William Herrick is an unstoppable truth-teller, just as brave in his older years as when he enlisted for the war against Franco. He is our American Orwell.

Paul Berman

William Herrick

William Herrick was born on January 10, 1915 in Trenton, New Jersey. As a young man he worked on an anarchist farm, lived in a commune in Michigan, hoboed around the country, and was very nearly tarred and feathered while organizing Black sharecroppers in the South. Returning to the North, he worked for the Furriers’ Union in New York City and then traveled to Spain, where, as a member of the International Brigades, he fought for the Republic in the Spanish Civil War until he was wounded on the Madrid Front. Returning to New York, Herrick was employed for many years as a court reporter, only taking time off to work for Orson Welles for a short spell. He died in 2004.

cover image of the book Bradovich


Hailed by Publishers Weekly as “an A-1 satire on urban living,” William Herrick’s Bradovich is now available as a New Directions paperbook. Stephen Bradovich––sculptor, widower, former pro ball player, sometime brawler. Why would this complexly human, anarchist protagonist receive a visit from two impassive, square-shouldered operatives with the alarmling news: “You are under surveillance pending review, that’s the message The Authority sends you”? Praised for the compassion, humanism, and “truth-seeking” of his earlier novels, Herrick in Bradovich steps beyond the “lean and muscular prose” of his terrorist trilogy (Shadows & Wolves, Love & Terror, Kill Memory) and beyond the working-class realism that won The Present Tense/Joel H. Cavior Award for That’s Life (in 1985) to a surreal––if still recognizable––New York where suddenly not only the improbable but the impossible can happen.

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cover image of the book That’s Life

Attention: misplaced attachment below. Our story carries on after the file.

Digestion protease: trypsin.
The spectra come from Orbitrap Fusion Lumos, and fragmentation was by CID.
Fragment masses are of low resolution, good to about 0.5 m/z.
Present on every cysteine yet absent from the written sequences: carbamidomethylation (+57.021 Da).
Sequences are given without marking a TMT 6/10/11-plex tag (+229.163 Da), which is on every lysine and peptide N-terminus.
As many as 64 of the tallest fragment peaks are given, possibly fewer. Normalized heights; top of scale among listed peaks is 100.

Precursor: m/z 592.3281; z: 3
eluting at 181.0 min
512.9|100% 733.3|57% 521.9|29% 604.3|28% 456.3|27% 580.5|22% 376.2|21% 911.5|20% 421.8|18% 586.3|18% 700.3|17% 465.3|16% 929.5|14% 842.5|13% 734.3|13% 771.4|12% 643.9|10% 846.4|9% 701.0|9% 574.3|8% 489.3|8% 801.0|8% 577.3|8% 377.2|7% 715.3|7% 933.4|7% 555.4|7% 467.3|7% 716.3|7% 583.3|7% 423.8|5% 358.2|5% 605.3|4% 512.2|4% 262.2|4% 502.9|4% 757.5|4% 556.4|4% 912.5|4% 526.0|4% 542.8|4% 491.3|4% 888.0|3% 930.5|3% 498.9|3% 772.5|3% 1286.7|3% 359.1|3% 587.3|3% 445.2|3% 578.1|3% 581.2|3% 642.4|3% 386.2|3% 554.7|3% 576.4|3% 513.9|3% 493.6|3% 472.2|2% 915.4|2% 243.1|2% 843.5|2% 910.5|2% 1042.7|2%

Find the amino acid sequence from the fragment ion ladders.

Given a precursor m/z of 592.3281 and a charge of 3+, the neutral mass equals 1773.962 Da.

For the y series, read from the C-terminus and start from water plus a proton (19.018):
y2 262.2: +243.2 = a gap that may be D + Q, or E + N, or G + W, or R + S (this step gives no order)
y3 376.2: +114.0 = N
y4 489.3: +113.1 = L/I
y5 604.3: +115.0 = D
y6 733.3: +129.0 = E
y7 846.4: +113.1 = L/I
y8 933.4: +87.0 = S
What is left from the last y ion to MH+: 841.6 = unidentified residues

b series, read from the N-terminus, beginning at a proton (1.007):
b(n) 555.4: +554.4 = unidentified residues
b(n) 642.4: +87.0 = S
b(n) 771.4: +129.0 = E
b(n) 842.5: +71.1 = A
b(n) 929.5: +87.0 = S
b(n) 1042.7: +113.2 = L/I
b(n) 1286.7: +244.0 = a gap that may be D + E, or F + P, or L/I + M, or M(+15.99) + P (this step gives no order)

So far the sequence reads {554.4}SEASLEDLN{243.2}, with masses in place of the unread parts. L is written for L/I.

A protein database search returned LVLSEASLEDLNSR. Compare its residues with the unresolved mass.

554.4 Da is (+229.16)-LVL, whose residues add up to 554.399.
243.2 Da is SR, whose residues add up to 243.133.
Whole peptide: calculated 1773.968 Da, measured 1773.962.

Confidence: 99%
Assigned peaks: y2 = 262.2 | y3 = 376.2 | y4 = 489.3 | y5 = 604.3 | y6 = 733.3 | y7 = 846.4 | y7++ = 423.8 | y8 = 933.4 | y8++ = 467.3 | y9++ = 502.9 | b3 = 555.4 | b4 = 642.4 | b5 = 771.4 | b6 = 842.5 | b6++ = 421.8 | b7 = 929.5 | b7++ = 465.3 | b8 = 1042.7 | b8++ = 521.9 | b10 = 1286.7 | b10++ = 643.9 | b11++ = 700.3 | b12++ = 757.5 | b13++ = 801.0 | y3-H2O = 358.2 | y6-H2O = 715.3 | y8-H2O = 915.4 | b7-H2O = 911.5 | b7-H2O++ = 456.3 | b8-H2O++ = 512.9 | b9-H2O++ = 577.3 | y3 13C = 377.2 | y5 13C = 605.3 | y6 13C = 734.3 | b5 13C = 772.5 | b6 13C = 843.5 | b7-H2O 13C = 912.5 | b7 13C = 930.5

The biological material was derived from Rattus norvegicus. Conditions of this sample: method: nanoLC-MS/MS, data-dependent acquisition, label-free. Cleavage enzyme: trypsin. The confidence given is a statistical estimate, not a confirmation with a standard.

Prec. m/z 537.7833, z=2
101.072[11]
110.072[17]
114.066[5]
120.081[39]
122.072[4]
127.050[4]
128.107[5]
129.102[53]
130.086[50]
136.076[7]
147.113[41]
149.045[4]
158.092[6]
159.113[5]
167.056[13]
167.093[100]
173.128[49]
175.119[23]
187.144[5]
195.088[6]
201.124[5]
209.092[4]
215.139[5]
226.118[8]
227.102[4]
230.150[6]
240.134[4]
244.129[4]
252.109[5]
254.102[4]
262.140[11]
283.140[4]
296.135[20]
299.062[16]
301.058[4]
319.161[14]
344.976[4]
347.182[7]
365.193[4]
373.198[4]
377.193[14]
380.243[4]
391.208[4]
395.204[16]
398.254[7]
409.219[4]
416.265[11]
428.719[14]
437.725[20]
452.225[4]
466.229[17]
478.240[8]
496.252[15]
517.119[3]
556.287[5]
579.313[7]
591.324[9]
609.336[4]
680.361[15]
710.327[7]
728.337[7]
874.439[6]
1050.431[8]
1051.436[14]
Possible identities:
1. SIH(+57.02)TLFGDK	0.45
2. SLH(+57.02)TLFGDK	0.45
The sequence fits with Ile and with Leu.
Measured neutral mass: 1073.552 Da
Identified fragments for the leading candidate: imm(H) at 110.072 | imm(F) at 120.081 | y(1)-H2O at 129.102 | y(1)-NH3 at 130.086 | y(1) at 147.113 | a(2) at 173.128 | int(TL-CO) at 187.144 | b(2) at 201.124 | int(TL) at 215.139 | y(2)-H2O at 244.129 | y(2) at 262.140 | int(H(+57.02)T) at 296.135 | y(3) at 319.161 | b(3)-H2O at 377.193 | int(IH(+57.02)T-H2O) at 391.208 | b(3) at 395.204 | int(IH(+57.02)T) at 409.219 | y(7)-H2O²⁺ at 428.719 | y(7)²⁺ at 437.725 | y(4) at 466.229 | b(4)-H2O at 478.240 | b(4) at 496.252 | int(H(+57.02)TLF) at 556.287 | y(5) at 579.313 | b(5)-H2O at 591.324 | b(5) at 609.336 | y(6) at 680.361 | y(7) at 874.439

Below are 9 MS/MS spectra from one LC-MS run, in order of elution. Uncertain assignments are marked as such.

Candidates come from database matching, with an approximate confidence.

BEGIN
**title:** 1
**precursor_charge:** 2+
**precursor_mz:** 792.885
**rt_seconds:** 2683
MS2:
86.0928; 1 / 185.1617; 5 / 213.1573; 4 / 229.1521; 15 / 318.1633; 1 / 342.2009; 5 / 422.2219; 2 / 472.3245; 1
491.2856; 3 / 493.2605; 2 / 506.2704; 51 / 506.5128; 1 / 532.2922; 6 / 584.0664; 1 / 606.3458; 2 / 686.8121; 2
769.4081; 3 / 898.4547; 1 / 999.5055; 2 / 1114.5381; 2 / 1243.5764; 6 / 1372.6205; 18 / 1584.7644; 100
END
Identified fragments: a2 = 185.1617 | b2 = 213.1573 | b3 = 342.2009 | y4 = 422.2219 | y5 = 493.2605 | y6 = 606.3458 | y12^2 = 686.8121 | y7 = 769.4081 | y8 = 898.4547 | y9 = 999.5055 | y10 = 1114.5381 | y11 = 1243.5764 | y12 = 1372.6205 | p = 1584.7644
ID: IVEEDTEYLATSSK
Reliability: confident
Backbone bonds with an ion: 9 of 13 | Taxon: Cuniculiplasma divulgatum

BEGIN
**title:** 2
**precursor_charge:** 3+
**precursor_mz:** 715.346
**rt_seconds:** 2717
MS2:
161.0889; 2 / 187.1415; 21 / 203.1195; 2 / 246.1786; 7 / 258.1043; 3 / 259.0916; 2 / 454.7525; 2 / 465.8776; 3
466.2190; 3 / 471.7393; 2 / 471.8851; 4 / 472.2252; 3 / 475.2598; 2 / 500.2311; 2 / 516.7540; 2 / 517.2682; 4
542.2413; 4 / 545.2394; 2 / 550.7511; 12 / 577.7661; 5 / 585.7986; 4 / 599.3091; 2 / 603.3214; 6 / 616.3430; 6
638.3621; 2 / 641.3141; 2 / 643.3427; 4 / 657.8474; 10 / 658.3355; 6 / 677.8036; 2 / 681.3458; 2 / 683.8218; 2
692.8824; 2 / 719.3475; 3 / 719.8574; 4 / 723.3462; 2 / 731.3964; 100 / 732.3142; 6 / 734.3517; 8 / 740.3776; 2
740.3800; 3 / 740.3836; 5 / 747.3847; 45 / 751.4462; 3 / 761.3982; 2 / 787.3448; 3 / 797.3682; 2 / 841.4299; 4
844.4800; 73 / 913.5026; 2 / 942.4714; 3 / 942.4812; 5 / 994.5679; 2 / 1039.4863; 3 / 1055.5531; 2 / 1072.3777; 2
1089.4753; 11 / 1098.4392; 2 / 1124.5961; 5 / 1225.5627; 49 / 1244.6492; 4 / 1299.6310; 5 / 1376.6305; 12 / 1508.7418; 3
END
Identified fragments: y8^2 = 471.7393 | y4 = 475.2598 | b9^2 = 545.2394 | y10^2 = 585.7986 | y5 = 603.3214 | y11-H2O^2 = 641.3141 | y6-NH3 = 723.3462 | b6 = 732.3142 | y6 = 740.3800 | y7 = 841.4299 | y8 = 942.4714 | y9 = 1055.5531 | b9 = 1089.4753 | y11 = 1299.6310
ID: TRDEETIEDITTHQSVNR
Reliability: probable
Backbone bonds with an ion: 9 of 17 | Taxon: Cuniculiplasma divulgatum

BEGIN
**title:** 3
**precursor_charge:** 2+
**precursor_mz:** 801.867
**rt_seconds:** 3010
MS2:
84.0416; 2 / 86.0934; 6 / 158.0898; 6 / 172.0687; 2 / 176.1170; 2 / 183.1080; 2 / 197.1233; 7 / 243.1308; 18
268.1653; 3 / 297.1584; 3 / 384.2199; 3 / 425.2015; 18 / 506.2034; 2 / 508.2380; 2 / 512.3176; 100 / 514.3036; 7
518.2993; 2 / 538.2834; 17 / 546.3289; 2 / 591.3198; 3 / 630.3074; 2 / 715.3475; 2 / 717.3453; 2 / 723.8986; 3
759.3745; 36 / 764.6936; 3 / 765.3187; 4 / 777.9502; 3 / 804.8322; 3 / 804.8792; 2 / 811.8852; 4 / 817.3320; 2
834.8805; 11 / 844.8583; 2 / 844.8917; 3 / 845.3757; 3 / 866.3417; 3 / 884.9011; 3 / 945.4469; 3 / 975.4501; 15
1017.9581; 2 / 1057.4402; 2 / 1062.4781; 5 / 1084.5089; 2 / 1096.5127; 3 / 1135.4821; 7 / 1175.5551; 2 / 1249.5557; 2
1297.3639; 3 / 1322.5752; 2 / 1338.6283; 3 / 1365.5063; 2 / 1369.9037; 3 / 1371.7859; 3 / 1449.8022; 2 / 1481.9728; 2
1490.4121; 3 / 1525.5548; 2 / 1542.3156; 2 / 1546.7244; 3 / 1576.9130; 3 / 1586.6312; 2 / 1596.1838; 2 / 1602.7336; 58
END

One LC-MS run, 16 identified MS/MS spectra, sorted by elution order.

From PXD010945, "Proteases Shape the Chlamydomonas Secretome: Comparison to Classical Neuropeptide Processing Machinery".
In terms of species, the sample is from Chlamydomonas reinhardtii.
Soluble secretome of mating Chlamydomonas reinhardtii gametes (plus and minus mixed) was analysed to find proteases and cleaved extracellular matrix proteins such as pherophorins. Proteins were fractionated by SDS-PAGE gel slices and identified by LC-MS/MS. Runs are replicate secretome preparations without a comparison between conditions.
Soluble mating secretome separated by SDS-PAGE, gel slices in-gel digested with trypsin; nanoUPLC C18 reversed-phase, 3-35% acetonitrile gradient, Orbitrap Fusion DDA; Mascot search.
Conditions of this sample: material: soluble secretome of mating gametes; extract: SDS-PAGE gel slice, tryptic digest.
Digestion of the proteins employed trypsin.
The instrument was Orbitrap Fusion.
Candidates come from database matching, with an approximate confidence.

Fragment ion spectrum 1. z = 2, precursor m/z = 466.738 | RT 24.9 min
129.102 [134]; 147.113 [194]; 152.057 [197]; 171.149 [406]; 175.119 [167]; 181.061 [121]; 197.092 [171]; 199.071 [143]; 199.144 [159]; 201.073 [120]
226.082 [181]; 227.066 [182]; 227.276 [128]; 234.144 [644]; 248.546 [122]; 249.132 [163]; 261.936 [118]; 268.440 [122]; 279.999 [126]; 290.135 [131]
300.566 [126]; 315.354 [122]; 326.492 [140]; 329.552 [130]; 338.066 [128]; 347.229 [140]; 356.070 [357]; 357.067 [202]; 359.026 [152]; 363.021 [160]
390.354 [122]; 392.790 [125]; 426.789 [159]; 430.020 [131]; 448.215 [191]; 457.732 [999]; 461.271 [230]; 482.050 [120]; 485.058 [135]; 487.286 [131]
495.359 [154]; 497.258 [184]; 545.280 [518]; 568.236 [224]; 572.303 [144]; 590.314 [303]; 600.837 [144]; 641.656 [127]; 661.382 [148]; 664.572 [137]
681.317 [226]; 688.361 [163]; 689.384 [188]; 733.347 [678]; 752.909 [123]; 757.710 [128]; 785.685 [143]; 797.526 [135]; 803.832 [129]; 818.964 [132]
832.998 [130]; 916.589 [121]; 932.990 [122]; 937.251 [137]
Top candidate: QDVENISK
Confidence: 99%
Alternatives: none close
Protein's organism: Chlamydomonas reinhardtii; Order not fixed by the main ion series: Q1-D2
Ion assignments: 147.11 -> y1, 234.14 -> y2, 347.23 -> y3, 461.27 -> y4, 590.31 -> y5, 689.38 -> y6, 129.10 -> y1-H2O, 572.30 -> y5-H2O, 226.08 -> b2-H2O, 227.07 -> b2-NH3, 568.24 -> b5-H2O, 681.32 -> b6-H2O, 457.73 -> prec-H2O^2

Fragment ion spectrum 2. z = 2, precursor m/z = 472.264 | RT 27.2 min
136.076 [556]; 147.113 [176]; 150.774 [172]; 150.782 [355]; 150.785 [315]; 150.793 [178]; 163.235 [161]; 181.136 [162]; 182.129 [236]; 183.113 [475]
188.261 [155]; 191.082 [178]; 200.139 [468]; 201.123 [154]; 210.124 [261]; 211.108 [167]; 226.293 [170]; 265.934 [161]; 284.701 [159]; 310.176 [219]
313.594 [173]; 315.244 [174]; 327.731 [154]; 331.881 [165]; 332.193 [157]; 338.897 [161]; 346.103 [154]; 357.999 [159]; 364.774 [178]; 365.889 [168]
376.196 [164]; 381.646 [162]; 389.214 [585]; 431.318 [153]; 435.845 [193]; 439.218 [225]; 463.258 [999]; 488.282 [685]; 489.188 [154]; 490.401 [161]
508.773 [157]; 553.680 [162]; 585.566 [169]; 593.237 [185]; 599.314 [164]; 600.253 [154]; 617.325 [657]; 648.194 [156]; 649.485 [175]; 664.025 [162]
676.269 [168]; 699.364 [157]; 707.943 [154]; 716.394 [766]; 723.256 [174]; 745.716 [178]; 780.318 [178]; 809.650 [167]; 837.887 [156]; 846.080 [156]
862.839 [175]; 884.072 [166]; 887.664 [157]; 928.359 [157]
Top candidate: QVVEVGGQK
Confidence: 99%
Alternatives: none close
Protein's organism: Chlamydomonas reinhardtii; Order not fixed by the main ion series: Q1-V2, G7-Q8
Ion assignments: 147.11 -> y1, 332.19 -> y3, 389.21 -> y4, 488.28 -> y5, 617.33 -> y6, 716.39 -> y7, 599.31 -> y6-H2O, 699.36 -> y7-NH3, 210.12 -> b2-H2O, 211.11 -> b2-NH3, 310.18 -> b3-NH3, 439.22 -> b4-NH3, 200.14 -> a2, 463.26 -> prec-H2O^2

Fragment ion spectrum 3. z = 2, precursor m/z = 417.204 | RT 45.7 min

That’s Life

In That’s Life, William Herrick’s view of humanity is unsparing yet compassionate. He sees life as commitment––to ideals, friends, family––but no one, least of all Herrick, said it was going to be easy. His portraits of the members of a distinctly American family––a novella, five short stories, and a group of five letters––comprise not quite a novel but more than a collection of stories. “I think of it as a co-operative structure,” the author says, “in which each character owns and occupies his or her own place, yet it is the entire family which operates the building. To simplify matters, I call the book a fiction.” And so we learn the past and present of each of the Millers: Max and Rebecca, Rebecca’s mother Ruth (in an old folks’ home), and the three Miller children––Eli, an obsessive artist, Peter, an amateur student of life as he bums rides across the country, and teen-ager Nina, a not-so-innocent working-class child away at prep school on a scholarship. But we learn about them in counterpoint and mosaic as Herrick turns our attention, and our allegiance, first to one member of the family and then another. There are few books where human weaknesses are so fully displayed and yet where human endurance and capacity for joy are so palpably present.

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cover image of the book Kill Memory

Kill Memory